A Sasanian chariot

Shenkar, Michael. 2013. A Sasanian chariot drawn by birds and the iconography of Sraosha. In Sergei Tokhtasev & Pavel Lurje (eds.), Commentationes Iranicae. Vladimiro f. Aaron Livschits nonagenario donum natalicium, 211–223. St. Petersburg: Nestor-Historia.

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Le jour se lève à la fin de la Gâthâ Ahunauuaitī

Kellens, Jean. 2013. Le jour se lève à la fin de la Gâthâ Ahunauuaitī. Journal Asiatique 301(1). 53–84.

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Talking with god

Cantera, Alberto. 2013. Talking with god: The Zoroastrian ham.paršti or intercalation ceremonies. Journal Asiatique 301(1). 85–138.

Read the article here or here. Abstract:

Among the different variants of the Zoroastrian long liturgy attested in the manuscripts we find two in which a coherent text in Young Avestan is divided into sections that are intercalated between the central part of this ceremony, the recitation of the Old Avestan texts. They are the Widēwdād and Wištāsp Yašt ceremonies. Usually they are considered late compositions in which the long liturgy has been extended artificially through the intercalation of of already exiting Young Avestan texts without any relationship to the Old Avestan texts they accompany. Actually, these intercalation ceremonies reflect a ritual that is as old as the version of the long liturgy we know. The journey of the sacrifiants to the hereafter during the recitation of the Old Avestan texts made possible an encounter and an interview with god. The questions and, above all, Ahura Mazdā’s answers are reproduced live in the sacrifice. Thus, all Young Avestan texts belonging to the frašna-genre that is consisting of Zaraθuštra’s questions and Ahura Mazdā’s answers have been composed probably for being intercalated between the Old Avestan texts in the Zoroastrian long liturgy.

The verbal particle BE in Middle Persian

Jügel, Thomas. 2013. The verbal particle BE in Middle Persian. Münchener Studien zur Sprachwissenschaft 67(1). 29–56.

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The verbal particle BE in Middle Persian can be linked to three Old Iranian inputs: an adverb and an emphatic particle, both inherited from Proto-Indo-European, and an Old Iranian adverbial compound. After a short overview of previous studies, the use of various forms of BE in Middle Persian will be exemplified and the semantic and functional development will be discussed.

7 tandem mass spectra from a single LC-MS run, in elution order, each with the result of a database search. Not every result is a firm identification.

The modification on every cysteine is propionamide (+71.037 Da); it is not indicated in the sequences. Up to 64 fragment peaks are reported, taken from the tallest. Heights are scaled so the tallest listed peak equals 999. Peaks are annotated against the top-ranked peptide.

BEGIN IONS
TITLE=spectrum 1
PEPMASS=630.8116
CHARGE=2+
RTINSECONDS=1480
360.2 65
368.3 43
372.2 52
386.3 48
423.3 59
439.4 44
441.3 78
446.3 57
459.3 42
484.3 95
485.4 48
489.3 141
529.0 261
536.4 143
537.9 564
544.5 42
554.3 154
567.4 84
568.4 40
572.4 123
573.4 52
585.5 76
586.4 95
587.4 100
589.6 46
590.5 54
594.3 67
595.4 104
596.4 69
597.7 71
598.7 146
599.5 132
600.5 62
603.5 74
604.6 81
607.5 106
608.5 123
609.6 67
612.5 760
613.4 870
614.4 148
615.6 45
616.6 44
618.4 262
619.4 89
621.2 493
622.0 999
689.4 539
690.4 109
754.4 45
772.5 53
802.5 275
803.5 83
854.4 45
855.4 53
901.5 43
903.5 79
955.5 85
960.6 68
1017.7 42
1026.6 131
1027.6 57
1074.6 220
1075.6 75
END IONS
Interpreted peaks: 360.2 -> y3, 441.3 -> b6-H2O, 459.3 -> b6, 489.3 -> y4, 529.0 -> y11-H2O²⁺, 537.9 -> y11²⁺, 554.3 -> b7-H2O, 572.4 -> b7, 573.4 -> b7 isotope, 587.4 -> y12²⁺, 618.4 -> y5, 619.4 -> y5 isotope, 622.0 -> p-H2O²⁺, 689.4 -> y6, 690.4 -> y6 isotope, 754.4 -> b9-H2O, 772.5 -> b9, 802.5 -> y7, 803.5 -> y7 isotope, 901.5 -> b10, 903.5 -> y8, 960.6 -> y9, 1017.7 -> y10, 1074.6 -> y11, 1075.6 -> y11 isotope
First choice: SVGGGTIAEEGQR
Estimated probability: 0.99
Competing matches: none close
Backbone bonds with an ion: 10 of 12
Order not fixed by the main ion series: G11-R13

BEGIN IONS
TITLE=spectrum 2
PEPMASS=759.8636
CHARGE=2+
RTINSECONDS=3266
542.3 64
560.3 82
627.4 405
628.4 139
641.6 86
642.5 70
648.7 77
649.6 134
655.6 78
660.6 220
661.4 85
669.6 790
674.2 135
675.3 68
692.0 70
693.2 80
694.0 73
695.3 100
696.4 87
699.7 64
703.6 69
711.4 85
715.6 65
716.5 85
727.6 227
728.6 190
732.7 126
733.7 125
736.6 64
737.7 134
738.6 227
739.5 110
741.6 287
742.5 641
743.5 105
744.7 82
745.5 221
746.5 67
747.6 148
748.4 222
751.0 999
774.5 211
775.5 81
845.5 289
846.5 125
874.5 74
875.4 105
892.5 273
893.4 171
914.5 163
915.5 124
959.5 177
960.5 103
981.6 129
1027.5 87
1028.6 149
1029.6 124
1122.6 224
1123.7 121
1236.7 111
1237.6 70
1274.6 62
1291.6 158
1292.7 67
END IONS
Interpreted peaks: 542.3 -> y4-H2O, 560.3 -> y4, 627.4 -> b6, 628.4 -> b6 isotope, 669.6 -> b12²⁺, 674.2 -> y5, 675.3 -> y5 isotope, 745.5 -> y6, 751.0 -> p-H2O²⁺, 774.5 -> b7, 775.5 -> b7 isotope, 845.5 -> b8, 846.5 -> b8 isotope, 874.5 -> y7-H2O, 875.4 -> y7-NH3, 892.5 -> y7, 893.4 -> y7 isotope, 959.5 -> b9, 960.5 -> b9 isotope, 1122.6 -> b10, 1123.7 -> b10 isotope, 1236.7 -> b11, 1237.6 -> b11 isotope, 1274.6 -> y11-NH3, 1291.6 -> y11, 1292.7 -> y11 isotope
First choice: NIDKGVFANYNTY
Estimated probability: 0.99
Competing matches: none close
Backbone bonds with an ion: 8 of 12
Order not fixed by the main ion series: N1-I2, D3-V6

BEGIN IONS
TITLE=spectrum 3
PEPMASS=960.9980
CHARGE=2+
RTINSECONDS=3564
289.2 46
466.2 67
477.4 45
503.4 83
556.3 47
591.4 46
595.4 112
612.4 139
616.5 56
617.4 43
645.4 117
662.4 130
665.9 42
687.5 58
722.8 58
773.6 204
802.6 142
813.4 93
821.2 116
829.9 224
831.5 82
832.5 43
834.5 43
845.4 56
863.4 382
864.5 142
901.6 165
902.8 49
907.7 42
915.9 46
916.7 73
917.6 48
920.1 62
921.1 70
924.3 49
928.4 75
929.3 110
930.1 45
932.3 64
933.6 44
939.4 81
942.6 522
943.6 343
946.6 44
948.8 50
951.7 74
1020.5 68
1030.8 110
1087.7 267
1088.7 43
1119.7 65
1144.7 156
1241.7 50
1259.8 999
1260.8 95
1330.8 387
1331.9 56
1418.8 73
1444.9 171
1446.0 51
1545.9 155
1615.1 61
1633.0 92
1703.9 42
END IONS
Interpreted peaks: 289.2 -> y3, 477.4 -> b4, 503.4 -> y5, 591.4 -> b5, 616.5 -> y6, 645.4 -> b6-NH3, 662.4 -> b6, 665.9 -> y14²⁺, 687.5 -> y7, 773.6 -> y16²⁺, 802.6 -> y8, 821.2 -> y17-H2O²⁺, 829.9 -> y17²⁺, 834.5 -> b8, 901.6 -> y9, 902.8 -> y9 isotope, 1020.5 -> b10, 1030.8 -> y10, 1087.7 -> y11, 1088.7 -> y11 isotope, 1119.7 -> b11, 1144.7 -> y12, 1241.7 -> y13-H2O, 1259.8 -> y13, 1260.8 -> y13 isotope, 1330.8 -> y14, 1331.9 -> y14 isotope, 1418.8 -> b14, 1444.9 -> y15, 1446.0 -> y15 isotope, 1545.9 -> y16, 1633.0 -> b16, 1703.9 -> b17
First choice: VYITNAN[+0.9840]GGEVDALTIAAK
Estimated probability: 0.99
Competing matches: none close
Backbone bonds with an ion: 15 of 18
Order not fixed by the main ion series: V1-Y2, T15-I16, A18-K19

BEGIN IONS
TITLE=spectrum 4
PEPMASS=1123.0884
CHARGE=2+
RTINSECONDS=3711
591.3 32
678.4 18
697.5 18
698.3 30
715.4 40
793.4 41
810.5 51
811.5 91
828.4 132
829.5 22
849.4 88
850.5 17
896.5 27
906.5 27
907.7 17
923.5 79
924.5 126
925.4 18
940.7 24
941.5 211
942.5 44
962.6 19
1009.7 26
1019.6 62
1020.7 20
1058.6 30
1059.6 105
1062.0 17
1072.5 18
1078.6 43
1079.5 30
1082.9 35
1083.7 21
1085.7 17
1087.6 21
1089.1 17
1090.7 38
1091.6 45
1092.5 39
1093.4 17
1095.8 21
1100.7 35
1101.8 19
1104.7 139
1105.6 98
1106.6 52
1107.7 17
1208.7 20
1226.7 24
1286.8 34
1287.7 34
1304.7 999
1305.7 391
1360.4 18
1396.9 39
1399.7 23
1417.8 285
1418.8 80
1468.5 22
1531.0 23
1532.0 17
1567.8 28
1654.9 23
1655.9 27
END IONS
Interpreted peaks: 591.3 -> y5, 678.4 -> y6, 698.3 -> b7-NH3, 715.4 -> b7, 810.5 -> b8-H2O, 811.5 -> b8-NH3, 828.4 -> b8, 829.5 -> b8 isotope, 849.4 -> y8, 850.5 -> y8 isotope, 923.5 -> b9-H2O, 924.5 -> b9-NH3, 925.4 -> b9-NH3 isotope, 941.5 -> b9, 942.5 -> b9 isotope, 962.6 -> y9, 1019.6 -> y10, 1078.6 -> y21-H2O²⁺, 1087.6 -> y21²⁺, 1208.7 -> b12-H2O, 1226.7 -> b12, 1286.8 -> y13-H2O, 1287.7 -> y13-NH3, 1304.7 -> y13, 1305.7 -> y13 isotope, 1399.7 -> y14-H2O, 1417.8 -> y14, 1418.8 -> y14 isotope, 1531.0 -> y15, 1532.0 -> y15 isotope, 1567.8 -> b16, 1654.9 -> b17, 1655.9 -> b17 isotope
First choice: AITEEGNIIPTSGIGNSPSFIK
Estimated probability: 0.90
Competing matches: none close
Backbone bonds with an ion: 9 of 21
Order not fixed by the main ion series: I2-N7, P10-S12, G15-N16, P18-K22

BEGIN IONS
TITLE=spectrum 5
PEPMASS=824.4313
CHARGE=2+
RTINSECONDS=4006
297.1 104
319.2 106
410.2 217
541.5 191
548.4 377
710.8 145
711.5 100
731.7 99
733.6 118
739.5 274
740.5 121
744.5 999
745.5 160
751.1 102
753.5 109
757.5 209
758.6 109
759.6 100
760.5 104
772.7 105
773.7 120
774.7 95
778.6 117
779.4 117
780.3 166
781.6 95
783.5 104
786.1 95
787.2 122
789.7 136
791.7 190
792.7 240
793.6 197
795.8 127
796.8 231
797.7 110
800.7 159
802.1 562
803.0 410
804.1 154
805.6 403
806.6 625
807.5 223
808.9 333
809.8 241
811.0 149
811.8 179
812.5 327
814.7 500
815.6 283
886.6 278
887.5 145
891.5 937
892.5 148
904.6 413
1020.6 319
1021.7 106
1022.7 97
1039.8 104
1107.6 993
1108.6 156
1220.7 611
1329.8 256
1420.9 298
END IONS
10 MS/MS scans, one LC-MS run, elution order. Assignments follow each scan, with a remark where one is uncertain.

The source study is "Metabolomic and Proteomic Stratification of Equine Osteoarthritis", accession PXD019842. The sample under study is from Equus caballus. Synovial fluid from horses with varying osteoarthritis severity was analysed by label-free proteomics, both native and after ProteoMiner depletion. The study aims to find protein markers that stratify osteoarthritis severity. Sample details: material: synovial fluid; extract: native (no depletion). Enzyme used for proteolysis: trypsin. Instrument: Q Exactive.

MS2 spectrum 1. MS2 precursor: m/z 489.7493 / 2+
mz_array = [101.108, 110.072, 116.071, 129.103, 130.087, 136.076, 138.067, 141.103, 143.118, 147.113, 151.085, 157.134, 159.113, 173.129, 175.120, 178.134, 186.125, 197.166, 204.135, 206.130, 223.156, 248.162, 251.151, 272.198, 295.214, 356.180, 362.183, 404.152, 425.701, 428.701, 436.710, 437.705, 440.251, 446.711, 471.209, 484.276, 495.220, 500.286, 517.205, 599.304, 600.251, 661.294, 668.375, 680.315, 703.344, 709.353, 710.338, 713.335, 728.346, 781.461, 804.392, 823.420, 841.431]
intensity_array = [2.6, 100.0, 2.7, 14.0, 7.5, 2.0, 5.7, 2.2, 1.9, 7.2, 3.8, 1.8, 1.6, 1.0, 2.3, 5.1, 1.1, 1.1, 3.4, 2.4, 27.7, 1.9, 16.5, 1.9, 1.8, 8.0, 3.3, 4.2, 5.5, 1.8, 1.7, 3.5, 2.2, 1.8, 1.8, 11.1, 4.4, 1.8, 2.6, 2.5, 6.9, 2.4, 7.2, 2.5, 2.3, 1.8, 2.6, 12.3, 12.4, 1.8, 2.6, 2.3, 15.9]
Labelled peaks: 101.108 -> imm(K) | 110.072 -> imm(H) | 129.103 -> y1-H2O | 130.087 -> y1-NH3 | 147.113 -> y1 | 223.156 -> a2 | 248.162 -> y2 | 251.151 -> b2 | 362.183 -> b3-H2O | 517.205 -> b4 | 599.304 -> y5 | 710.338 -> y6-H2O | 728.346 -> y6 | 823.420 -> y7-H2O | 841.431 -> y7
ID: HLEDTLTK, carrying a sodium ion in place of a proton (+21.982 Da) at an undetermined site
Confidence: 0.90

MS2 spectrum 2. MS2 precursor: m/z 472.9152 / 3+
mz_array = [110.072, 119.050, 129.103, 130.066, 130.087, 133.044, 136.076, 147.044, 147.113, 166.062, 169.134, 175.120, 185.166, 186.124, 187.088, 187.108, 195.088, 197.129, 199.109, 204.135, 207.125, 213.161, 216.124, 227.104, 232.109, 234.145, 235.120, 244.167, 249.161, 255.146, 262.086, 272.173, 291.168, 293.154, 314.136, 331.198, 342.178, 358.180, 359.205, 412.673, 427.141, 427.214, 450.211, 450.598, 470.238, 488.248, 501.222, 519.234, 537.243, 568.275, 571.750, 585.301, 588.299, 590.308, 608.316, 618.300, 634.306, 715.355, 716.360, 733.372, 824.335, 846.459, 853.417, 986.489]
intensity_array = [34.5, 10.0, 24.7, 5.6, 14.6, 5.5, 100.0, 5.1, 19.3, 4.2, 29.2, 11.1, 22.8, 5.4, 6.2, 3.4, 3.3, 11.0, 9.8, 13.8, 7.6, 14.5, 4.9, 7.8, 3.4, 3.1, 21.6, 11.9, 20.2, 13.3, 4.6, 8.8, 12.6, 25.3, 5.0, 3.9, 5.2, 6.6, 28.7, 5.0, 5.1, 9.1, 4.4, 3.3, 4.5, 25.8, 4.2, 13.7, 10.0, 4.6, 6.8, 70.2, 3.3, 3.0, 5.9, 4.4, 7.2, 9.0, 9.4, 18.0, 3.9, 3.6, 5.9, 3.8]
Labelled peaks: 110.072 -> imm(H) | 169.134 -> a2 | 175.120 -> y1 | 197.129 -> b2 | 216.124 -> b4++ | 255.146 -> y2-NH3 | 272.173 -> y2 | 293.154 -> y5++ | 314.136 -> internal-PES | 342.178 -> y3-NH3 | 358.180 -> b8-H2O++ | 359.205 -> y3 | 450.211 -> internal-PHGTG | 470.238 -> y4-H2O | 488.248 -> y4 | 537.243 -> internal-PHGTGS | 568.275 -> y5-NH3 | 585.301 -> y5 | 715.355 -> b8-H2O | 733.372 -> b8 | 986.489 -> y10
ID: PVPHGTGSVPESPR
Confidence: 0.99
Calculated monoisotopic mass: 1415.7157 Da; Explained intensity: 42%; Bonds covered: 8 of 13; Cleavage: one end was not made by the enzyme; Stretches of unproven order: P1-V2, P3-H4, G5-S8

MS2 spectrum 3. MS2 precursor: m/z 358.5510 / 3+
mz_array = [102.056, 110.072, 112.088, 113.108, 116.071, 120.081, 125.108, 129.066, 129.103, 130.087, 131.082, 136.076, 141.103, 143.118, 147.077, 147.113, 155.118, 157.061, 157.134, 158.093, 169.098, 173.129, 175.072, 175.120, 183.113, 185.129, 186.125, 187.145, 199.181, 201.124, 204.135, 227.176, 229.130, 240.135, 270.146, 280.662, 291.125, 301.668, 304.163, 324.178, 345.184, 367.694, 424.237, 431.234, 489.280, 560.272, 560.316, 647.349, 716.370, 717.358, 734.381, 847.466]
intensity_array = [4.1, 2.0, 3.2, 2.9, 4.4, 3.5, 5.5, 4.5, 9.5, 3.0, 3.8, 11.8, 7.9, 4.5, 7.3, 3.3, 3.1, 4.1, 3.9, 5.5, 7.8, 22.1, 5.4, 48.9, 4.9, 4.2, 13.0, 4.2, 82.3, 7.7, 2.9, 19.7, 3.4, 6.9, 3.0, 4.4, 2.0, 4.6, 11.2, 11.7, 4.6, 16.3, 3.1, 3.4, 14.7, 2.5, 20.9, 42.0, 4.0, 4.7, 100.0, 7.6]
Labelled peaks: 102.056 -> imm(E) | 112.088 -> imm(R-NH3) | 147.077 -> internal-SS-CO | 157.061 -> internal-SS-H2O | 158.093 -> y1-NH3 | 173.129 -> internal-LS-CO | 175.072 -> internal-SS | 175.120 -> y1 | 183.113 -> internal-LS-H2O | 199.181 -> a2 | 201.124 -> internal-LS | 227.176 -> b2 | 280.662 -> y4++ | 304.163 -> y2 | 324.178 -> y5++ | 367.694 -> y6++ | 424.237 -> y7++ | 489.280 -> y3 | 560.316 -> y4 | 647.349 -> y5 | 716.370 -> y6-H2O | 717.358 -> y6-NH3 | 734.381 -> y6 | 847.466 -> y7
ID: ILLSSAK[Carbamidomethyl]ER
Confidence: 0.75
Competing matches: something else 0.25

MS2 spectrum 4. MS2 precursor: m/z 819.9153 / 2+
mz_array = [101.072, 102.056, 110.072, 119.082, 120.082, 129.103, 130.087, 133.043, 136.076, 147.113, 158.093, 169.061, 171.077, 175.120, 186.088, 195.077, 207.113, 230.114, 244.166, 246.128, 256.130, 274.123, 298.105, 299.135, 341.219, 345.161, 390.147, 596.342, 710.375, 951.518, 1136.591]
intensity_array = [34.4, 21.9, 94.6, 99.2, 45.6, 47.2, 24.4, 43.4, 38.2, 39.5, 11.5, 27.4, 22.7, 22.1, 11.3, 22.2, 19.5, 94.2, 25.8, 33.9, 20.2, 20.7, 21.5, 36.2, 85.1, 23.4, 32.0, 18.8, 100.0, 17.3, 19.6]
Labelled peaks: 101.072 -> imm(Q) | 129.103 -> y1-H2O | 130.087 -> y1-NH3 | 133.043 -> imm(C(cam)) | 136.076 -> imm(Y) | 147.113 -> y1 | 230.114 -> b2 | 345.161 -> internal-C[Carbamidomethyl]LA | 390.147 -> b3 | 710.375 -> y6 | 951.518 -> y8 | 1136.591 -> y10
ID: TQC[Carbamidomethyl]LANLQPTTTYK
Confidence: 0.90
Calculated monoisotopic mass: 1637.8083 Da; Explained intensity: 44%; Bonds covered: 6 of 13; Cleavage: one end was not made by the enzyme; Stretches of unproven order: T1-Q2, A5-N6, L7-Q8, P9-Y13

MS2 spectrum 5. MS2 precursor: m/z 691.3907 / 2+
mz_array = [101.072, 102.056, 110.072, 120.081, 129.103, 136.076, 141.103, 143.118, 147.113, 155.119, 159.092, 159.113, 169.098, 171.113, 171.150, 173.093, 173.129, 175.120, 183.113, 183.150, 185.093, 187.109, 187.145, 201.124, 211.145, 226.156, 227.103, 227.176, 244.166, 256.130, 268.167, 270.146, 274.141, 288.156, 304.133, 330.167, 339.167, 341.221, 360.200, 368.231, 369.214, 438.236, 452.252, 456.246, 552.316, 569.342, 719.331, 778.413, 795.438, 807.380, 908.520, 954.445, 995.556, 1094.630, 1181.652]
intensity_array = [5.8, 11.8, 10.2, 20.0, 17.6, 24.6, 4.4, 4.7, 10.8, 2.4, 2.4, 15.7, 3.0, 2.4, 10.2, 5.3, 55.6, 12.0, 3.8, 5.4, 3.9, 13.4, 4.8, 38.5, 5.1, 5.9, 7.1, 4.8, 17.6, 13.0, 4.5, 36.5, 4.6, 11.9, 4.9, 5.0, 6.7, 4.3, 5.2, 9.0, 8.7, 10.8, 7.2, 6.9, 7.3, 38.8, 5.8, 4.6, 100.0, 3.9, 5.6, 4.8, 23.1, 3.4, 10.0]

Ostraca from Old Nisa

Morano, Enrico. 2013. On some recently found ostraca from Old Nisa. In Sergei Tokhtasev & Pavel Lurje (eds.), Commentationes Iranicae. Vladimiro f. Aaron Livschits nonagenario donum natalicium, 111–117. St. Petersburg: Nestor-Historia.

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Iranian in Wusun?

de la Vaissière, Etienne. 2013. Iranian in Wusun? A tentative reinterpretation of the Kultobe inscriptions. In Sergei Tokhtasev & Pavel Lurje (eds.), Commentationes Iranicae. Vladimiro f. Aaron Livschits nonagenario donum natalicium, 320–325. St. Petersburg: Nestor-Historia.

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سندیت تاریخی شاهنامه

دریایی، تورج. ۱۳۹۲. سندیت تاریخی شاهنامه. در تورج دریایی، ناگفته‌های امپراتوری ساسانیان (هزاره‌های دنیای باستان ۲)، ۹۱–۱۰۹. تهران.

مقاله را اینجا بخوانید.

Historiography in late antique Iran

Daryaee, Touraj. 2013. Historiography in late antique Iran. In Ali Ansari (ed.), Perceptions of Iran: History, myths and nationalism from medieval Persia to the Islamic Republic, 65–76. London: I.B. Tauris.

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The Iranian Talmud

Secunda, Shai. 2013. The Iranian Talmud: Reading the Bavli in its Sasanian context. Philadelphia: University of Pennsylvania Press.

For the book, see here. Short abstract:

Although the Babylonian Talmud, or Bavli, has been a text central and vital to the Jewish canon since the Middle Ages, the context in which it was produced has been poorly understood. Delving deep into Sasanian material culture and literary remains, Shai Secunda pieces together the dynamic world of late antique Iran, providing an unprecedented and accessible overview of the world that shaped the Bavli.

Perceptions of Iran

Ansari, Ali (ed.). 2013. Perceptions of Iran: History, myths and nationalism from medieval Persia to the Islamic Republic. London: I.B. Tauris.
For the book, see here. Abstract:
From the Sasanian to the Safavid Empire, and from Qajar Iran to the current Islamic Republic, the history of Iran is one which has been colored by a rich tradition of myths and narratives and shaped by its wealth of philosophers, cultural theorists and political thinkers. Perceptions of Iran dissects the construction of Iranian identity, to reveal how nationalism has been continually re-formulated and how self-perceptions have been carried by Iran’s literary past, in particular the mystical love poetry of Rumi, Sa’adi and Hafez. It traces a long history of encounters with the Western world and tracks Iranian thought from Herodotus’ representation of Cyrus to the Constitutional Movement of the early twentieth century. This book ties together the diverse threads of Iranian intellectual activity that have underpinned social and political movements, spanning Kermani’s writing on ancient Persian history and liberal nationalism, through to the strident anti-Westernism of figures such as Sayed Jamal Al-Afghani and Ayatollah Khomeini.

A predominantly bibliographic blog for Iranian Studies